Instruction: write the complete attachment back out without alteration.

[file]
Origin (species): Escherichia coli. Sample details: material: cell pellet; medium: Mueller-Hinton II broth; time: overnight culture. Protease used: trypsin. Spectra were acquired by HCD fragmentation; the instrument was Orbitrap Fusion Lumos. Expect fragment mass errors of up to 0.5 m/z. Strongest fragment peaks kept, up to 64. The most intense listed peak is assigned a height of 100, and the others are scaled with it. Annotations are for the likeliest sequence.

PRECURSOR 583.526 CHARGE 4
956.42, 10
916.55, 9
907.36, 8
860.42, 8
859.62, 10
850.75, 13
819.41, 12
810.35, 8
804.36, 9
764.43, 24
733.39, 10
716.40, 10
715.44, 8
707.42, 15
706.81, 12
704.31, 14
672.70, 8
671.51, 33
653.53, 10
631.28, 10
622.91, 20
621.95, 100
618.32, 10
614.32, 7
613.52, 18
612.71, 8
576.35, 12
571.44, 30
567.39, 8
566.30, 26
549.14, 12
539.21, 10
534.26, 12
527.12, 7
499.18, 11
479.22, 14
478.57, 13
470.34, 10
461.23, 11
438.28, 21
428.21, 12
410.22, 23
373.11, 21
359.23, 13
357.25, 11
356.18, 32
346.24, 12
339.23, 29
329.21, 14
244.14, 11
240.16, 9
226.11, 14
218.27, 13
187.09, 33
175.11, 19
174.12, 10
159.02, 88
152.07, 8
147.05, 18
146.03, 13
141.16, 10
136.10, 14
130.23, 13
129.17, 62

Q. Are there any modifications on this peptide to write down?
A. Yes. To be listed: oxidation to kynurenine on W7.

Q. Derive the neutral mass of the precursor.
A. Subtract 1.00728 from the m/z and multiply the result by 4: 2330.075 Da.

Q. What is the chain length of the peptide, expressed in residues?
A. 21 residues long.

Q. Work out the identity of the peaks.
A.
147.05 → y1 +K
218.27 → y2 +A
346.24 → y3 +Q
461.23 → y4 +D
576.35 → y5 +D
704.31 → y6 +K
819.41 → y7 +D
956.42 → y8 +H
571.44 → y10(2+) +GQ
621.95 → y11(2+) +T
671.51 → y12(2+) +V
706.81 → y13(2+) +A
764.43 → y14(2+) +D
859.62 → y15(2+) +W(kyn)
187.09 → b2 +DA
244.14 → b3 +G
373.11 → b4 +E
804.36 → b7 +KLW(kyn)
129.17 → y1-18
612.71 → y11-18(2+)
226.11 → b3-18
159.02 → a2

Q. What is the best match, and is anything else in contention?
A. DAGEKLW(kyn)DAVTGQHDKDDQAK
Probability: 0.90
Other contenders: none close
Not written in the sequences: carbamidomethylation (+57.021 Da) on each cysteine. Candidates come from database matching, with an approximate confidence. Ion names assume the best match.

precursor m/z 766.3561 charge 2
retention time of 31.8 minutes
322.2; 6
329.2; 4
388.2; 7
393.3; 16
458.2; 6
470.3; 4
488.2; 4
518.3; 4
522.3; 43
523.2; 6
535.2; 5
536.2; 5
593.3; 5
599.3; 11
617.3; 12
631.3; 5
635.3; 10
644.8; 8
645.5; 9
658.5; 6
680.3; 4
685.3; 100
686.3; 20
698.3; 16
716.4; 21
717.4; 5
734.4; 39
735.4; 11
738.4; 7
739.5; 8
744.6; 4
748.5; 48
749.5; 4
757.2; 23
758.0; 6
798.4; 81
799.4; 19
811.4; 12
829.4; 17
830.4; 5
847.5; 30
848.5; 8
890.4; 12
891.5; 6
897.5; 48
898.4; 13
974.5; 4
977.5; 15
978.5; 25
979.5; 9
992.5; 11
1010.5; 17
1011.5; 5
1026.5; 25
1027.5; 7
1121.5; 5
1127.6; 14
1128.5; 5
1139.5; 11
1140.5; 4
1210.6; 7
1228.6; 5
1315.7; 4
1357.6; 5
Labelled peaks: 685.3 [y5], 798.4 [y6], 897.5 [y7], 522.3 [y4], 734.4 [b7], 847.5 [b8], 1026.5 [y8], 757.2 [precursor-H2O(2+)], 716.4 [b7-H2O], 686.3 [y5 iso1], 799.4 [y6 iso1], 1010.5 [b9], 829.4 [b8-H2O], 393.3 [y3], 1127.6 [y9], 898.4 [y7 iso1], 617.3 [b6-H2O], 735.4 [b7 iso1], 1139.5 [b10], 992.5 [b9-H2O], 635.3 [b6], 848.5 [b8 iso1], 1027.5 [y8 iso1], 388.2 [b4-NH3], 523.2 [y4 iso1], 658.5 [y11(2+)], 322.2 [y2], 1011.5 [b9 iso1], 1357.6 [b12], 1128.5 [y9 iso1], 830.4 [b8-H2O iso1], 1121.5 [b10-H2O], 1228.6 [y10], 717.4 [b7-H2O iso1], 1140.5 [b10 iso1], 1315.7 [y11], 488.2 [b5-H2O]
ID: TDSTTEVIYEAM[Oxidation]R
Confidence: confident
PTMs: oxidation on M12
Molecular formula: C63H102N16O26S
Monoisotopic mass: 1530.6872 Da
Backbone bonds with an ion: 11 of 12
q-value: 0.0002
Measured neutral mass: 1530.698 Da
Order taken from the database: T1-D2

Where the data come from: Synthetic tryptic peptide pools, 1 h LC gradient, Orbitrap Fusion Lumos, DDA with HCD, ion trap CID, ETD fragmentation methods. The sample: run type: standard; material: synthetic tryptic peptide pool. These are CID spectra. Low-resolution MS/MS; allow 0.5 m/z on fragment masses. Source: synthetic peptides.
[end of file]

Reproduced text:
Origin (species): Escherichia coli. Sample details: material: cell pellet; medium: Mueller-Hinton II broth; time: overnight culture. Protease used: trypsin. Spectra were acquired by HCD fragmentation; the instrument was Orbitrap Fusion Lumos. Expect fragment mass errors of up to 0.5 m/z. Strongest fragment peaks kept, up to 64. The most intense listed peak is assigned a height of 100, and the others are scaled with it. Annotations are for the likeliest sequence.

PRECURSOR 583.526 CHARGE 4
956.42, 10
916.55, 9
907.36, 8
860.42, 8
859.62, 10
850.75, 13
819.41, 12
810.35, 8
804.36, 9
764.43, 24
733.39, 10
716.40, 10
715.44, 8
707.42, 15
706.81, 12
704.31, 14
672.70, 8
671.51, 33
653.53, 10
631.28, 10
622.91, 20
621.95, 100
618.32, 10
614.32, 7
613.52, 18
612.71, 8
576.35, 12
571.44, 30
567.39, 8
566.30, 26
549.14, 12
539.21, 10
534.26, 12
527.12, 7
499.18, 11
479.22, 14
478.57, 13
470.34, 10
461.23, 11
438.28, 21
428.21, 12
410.22, 23
373.11, 21
359.23, 13
357.25, 11
356.18, 32
346.24, 12
339.23, 29
329.21, 14
244.14, 11
240.16, 9
226.11, 14
218.27, 13
187.09, 33
175.11, 19
174.12, 10
159.02, 88
152.07, 8
147.05, 18
146.03, 13
141.16, 10
136.10, 14
130.23, 13
129.17, 62

Q. Are there any modifications on this peptide to write down?
A. Yes. To be listed: oxidation to kynurenine on W7.

Q. Derive the neutral mass of the precursor.
A. Subtract 1.00728 from the m/z and multiply the result by 4: 2330.075 Da.

Q. What is the chain length of the peptide, expressed in residues?
A. 21 residues long.

Q. Work out the identity of the peaks.
A.
147.05 → y1 +K
218.27 → y2 +A
346.24 → y3 +Q
461.23 → y4 +D
576.35 → y5 +D
704.31 → y6 +K
819.41 → y7 +D
956.42 → y8 +H
571.44 → y10(2+) +GQ
621.95 → y11(2+) +T
671.51 → y12(2+) +V
706.81 → y13(2+) +A
764.43 → y14(2+) +D
859.62 → y15(2+) +W(kyn)
187.09 → b2 +DA
244.14 → b3 +G
373.11 → b4 +E
804.36 → b7 +KLW(kyn)
129.17 → y1-18
612.71 → y11-18(2+)
226.11 → b3-18
159.02 → a2

Q. What is the best match, and is anything else in contention?
A. DAGEKLW(kyn)DAVTGQHDKDDQAK
Probability: 0.90
Other contenders: none close
Not written in the sequences: carbamidomethylation (+57.021 Da) on each cysteine. Candidates come from database matching, with an approximate confidence. Ion names assume the best match.

precursor m/z 766.3561 charge 2
retention time of 31.8 minutes
322.2; 6
329.2; 4
388.2; 7
393.3; 16
458.2; 6
470.3; 4
488.2; 4
518.3; 4
522.3; 43
523.2; 6
535.2; 5
536.2; 5
593.3; 5
599.3; 11
617.3; 12
631.3; 5
635.3; 10
644.8; 8
645.5; 9
658.5; 6
680.3; 4
685.3; 100
686.3; 20
698.3; 16
716.4; 21
717.4; 5
734.4; 39
735.4; 11
738.4; 7
739.5; 8
744.6; 4
748.5; 48
749.5; 4
757.2; 23
758.0; 6
798.4; 81
799.4; 19
811.4; 12
829.4; 17
830.4; 5
847.5; 30
848.5; 8
890.4; 12
891.5; 6
897.5; 48
898.4; 13
974.5; 4
977.5; 15
978.5; 25
979.5; 9
992.5; 11
1010.5; 17
1011.5; 5
1026.5; 25
1027.5; 7
1121.5; 5
1127.6; 14
1128.5; 5
1139.5; 11
1140.5; 4
1210.6; 7
1228.6; 5
1315.7; 4
1357.6; 5
Labelled peaks: 685.3 [y5], 798.4 [y6], 897.5 [y7], 522.3 [y4], 734.4 [b7], 847.5 [b8], 1026.5 [y8], 757.2 [precursor-H2O(2+)], 716.4 [b7-H2O], 686.3 [y5 iso1], 799.4 [y6 iso1], 1010.5 [b9], 829.4 [b8-H2O], 393.3 [y3], 1127.6 [y9], 898.4 [y7 iso1], 617.3 [b6-H2O], 735.4 [b7 iso1], 1139.5 [b10], 992.5 [b9-H2O], 635.3 [b6], 848.5 [b8 iso1], 1027.5 [y8 iso1], 388.2 [b4-NH3], 523.2 [y4 iso1], 658.5 [y11(2+)], 322.2 [y2], 1011.5 [b9 iso1], 1357.6 [b12], 1128.5 [y9 iso1], 830.4 [b8-H2O iso1], 1121.5 [b10-H2O], 1228.6 [y10], 717.4 [b7-H2O iso1], 1140.5 [b10 iso1], 1315.7 [y11], 488.2 [b5-H2O]
ID: TDSTTEVIYEAM[Oxidation]R
Confidence: confident
PTMs: oxidation on M12
Molecular formula: C63H102N16O26S
Monoisotopic mass: 1530.6872 Da
Backbone bonds with an ion: 11 of 12
q-value: 0.0002
Measured neutral mass: 1530.698 Da
Order taken from the database: T1-D2

Where the data come from: Synthetic tryptic peptide pools, 1 h LC gradient, Orbitrap Fusion Lumos, DDA with HCD, ion trap CID, ETD fragmentation methods. The sample: run type: standard; material: synthetic tryptic peptide pool. These are CID spectra. Low-resolution MS/MS; allow 0.5 m/z on fragment masses. Source: synthetic peptides.